My son and I had a blast up in northern Japan. Our first stop was the city of Sapporo, the sprawling urban center of Hokkaido that’s interesting in part because it was designed by American city planners, featuring straight, wide roads with actual street names (a rarity in most Japanese cities) and a Central Park-style open space in the center. We visited the famous Sapporo Clock Tower (the oldest continually operating clock in Japan), took shots of Sapporo TV Tower while being pelted by snow flurries, and checked out the headquarters of Crypton Future Media, the company behind Hatsune Miku. We knew we had to visit the famous statue of Professor William S. Clark, known universally as “Clark-hakase,” one of the most famous foreigners in the history of Japan, though you may not have heard of him. He was a Civil War Colonel for the Union who was sent to Japan by President Ulysses S. Grant to be the first president of Sapporo Agricultural College, the predecessor to Hokkaido University, and he helped teach modern dairy farming techniques and English to his new students. When he left Japan, Professor Clark told his students, “Boys, Be Ambitious!” (in Japanese, shonen yo, taishi o idake), which became the slogan for Sapporo and quite a common phrase in popular culture today.
After Sapporo we took a ferry from the bottom of Hokkaido to Aomori and travelled south to Iwate Prefecture for some serious onsen hot springs action. Our final destination was Sendai, a beautiful city with roads that are wide and straight like Sapporo, though for a different reason — the city was bombed heavily during World War II and rebuilt with a modern plan. Sendai is interesting because of the famous samurai lord who founded it: Date (dah-tay) Masamune, one of the most enigmatic characters in Japanese history. A brilliant tactician, he was fascinated by Western technology and was an early patron of Christianity. Besides commissioning Japan’s first Western-style ship, which sailed to Rome via Mexico on a trade mission, the one-eyed daimyo was a great lover of exotic foods, said to be one reason that Sendai is a gourmet city to this day. Date Masamune is a common fixture in many video games, and also served as the inspiration for none other than Darth Vader.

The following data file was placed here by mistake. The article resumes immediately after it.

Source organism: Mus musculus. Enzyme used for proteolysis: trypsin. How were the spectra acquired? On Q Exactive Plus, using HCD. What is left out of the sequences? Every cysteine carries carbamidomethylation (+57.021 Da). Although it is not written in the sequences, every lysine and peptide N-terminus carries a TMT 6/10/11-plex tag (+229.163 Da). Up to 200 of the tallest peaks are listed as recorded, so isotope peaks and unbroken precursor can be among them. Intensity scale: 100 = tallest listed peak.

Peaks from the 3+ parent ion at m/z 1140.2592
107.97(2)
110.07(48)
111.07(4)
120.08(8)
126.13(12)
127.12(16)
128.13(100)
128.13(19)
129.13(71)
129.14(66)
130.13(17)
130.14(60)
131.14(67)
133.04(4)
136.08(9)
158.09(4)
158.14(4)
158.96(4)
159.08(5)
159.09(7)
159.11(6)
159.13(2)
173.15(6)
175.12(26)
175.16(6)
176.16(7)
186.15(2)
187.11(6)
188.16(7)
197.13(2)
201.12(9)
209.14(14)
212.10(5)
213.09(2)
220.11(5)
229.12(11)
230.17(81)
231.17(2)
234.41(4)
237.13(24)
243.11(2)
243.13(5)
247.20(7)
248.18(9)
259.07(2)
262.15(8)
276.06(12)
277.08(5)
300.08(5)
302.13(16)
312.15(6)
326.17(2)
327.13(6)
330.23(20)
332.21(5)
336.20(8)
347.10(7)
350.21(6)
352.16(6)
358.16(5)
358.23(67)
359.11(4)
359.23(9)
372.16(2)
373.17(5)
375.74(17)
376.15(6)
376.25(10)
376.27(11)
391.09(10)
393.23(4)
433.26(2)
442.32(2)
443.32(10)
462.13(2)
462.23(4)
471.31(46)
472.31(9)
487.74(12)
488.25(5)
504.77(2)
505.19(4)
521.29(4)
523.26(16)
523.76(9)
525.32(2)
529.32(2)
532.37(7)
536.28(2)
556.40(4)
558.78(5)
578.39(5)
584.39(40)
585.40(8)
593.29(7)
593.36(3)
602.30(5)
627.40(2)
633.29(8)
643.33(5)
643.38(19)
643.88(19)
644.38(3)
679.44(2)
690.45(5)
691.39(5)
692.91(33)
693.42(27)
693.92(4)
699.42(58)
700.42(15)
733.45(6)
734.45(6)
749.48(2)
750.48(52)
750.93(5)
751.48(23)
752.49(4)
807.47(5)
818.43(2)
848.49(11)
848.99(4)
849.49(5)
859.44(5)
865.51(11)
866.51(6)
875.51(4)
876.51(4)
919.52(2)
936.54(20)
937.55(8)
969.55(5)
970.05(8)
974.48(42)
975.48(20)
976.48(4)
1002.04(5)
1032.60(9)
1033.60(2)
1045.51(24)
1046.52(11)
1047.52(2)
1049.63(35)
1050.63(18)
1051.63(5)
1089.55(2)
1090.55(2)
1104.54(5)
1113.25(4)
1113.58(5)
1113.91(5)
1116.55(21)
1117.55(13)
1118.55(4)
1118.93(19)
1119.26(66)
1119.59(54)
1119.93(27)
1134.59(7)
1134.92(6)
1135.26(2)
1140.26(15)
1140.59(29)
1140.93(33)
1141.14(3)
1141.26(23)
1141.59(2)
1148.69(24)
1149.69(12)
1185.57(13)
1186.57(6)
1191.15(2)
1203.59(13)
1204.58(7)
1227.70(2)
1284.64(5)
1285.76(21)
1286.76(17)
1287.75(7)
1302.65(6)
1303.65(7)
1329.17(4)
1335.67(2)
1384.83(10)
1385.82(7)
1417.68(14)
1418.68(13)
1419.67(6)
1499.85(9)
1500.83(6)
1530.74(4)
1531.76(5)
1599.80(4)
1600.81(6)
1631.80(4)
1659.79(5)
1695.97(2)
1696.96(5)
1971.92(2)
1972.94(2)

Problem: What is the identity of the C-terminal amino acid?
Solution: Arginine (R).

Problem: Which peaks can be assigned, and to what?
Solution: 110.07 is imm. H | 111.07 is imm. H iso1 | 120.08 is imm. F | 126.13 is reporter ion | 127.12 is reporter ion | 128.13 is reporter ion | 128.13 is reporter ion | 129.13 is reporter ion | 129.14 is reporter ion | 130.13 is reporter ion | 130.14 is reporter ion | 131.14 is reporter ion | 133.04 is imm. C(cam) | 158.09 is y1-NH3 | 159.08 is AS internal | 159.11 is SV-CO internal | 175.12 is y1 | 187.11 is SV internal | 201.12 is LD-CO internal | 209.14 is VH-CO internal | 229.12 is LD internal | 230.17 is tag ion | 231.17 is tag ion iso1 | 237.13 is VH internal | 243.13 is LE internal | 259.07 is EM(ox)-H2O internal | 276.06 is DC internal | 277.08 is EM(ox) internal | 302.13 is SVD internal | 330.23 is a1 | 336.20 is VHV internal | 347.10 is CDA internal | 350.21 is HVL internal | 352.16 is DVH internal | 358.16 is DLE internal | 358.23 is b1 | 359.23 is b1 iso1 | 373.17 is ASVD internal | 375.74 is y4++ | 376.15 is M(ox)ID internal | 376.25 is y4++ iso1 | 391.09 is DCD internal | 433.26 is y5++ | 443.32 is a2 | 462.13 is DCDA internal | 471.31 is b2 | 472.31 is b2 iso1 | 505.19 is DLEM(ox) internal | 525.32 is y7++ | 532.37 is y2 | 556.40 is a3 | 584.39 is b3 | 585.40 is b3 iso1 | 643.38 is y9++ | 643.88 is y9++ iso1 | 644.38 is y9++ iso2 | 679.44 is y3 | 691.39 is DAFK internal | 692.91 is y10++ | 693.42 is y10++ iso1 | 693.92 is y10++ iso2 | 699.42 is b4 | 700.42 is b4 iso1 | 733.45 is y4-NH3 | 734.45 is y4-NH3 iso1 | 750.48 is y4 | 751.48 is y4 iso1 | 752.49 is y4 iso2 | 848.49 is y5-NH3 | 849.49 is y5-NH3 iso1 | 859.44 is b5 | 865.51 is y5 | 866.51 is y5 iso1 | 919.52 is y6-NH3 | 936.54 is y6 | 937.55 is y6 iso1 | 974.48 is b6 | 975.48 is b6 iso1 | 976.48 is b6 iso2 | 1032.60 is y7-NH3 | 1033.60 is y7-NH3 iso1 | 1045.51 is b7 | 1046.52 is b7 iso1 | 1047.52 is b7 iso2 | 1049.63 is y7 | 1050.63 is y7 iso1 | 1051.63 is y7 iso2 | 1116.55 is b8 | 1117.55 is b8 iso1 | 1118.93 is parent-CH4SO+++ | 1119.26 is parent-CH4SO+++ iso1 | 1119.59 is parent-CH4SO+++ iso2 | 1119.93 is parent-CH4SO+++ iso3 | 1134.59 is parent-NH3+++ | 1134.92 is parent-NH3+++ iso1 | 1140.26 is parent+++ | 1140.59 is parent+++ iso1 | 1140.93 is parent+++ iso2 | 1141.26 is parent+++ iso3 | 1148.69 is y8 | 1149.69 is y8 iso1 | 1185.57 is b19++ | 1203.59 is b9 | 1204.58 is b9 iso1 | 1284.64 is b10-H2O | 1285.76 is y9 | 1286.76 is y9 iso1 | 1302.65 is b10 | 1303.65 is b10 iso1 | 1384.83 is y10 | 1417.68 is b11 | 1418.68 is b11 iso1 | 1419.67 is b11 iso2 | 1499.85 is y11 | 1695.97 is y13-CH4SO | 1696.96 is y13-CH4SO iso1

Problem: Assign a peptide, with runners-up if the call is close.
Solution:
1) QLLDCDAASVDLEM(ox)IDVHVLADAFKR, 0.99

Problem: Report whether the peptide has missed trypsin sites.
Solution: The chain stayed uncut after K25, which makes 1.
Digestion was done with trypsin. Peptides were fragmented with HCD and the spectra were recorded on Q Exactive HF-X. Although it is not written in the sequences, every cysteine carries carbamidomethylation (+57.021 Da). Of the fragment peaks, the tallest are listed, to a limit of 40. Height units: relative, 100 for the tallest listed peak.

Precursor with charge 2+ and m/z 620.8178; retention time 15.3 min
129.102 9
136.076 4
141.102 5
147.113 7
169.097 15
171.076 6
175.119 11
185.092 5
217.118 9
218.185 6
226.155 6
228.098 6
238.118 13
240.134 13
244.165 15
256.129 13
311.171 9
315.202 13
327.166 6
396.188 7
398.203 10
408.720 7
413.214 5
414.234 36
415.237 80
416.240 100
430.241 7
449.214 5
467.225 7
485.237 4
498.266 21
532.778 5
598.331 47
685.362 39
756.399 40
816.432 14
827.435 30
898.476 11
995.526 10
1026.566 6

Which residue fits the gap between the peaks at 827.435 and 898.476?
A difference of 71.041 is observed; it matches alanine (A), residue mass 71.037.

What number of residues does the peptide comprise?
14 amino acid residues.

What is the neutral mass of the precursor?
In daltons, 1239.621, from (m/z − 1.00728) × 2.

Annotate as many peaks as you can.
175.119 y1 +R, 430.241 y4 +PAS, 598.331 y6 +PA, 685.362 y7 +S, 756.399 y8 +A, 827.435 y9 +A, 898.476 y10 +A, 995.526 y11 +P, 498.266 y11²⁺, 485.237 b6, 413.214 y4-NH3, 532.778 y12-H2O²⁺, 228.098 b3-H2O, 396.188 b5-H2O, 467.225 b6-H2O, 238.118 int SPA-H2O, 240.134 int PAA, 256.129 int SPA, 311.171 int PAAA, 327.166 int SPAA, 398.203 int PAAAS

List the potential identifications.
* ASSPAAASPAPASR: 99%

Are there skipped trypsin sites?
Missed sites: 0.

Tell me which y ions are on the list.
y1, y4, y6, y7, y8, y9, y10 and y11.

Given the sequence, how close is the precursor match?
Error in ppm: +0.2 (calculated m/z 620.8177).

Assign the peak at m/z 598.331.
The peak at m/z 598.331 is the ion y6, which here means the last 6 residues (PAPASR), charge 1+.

From Sendai we took a train to Matsushima, a bay filled with oddly-shaped islands with gnarled Japanese pine trees (matsu) on them, said to be one of the three most beautiful places in Japan. (The other two are the floating Japanese arch of Miyajima, which I wrote about a week ago, and the view from Mt. Amanohashidate in Kyoto Prefecture.) This was our first visit to an area that had been devastated by the tsunamis, and there were still signs of damage in the form of block walls torn down, heavily cracked pavement, and in one place, a train platform at a rural train station that had been ripped cleanly in half by the waters. With great solemnness we walked around enjoying the quiet beauty of the ancient pine trees, then we clasped hands and made an offering at the Zuiganji Temple and headed for home.
Sapporo, city of snow, ramen and Hatsune Miku; Date Masamune founded the Empire city of Sendai.